Extension Program Areas and Work Teams

Natural Resources and the Environment - Leader: Steven Newman

Natural resources are important to produce food, fiber, timber, and bioenergy. Colorado farms, urban landscapes and forestlands provide carbon sequestration, clean air and water, scenic vistas, and biodiversity. This is a broad emphasis area that integrates research, education, and extension expertise to address contemporary environmental and natural resource problems with new approaches that are economically sound and environmentally advantageous. Extension programming from this area will provide the citizens of Colorado with:

  1. Research-based plant, soil, water and pest management practices for the management of ornamental landscapes, and for small-scale/local food production;
  2. Programs that increase citizens’ skill in identification of native plants and invasive alien weeds and increase participants’ ability to use natives for sustainable landscaping and manage noxious weeds;
  3. Programs that address the long-term need for a comprehensive, high quality integrated pest management system encompassing the disciplines of entomology, plant pathology and weed science;
  4. Programs that provide small acreage landowners with natural resource management education so that landowners will increase their skills and knowledge base, resulting in adoption of accepted best management practices on small acreage properties across Colorado; and
  5. Programs that provide adequate supplies of clean water essential to the health and well-being of Colorado citizens, agriculture, industry, wildlife and the economic vitality of the State.

Environmental Horticulture

Professional landscape management and homeowner gardening activities contribute significantly to the economy of Colorado. Colorado household and business expenditures on garden, landscape and lawn products and services (including linkage industries such as irrigation systems, botanical gardens, lawn and garden equipment and maintenance services) have averaged almost 10% annual growth since 1993, for a 2007 total of $1.8 billion. The $1.8 billion directly contributed to the Colorado economy increases to $3.3 billion when its impact on broader economic activity and employment generation in the Colorado economy is considered.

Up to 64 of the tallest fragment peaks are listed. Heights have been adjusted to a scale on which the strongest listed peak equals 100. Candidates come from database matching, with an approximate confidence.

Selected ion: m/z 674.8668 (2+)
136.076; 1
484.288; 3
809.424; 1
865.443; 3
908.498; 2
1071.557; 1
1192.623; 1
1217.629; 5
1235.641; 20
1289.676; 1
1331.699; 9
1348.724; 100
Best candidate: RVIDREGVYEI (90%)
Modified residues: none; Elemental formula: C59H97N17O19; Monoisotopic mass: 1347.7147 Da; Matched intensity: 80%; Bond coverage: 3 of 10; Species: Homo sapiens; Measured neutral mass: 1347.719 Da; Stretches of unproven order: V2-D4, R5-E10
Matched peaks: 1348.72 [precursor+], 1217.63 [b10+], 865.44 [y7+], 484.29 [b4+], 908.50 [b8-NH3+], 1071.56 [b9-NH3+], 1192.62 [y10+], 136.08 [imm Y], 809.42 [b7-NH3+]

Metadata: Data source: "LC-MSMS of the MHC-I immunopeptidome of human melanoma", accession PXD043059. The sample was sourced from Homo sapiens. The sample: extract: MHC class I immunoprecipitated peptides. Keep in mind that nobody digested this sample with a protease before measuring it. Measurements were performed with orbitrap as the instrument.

The quality of a landscape design and maintenance is a major factor in the home and property values. The average household in Colorado spends over $1,000 annually on landscape care and gardening supplies. Landscaping yields an average of a 109% return on every dollar spent, much more so than other home improvements. The primary issues addressed by Environmental Horticulture Extension include:

  1. Ornamental landscapes,
  2. Diagnostic services,
  3. Small-scale food production, and
  4. Volunteer engagement.

Native Plant Education

The Native Plant Education Work Team develops programs that effect positive change in participants’ skill in identification of native plants and invasive alien weeds and increase participants’ ability to use natives for sustainable landscaping and manage noxious weeds.

Increased use of native plants in sustainable landscapes and control of alien invasive weeds results in a positive impact on the natural environment and reduced costs to individuals and enterprises. Sustainable landscapes using site-appropriate native plants can reduce the need for water and maintenance. Native plants can also be beneficial because they are environmentally adapted, hardy, provide food and shelter for wildlife and maintain local biological diversity.

Invasive, non-native weeds are a concern in many communities and threaten native ecosystems. Management of invasive weeds is critical when maintaining a natural space or a landscaped yard and garden. About 42% of the species on the Threatened or Endangered Species lists are at risk primarily because of alien invasive species. Nonindigenous species in the United States cause major environmental damage and losses totaling approximately $120 billion per year.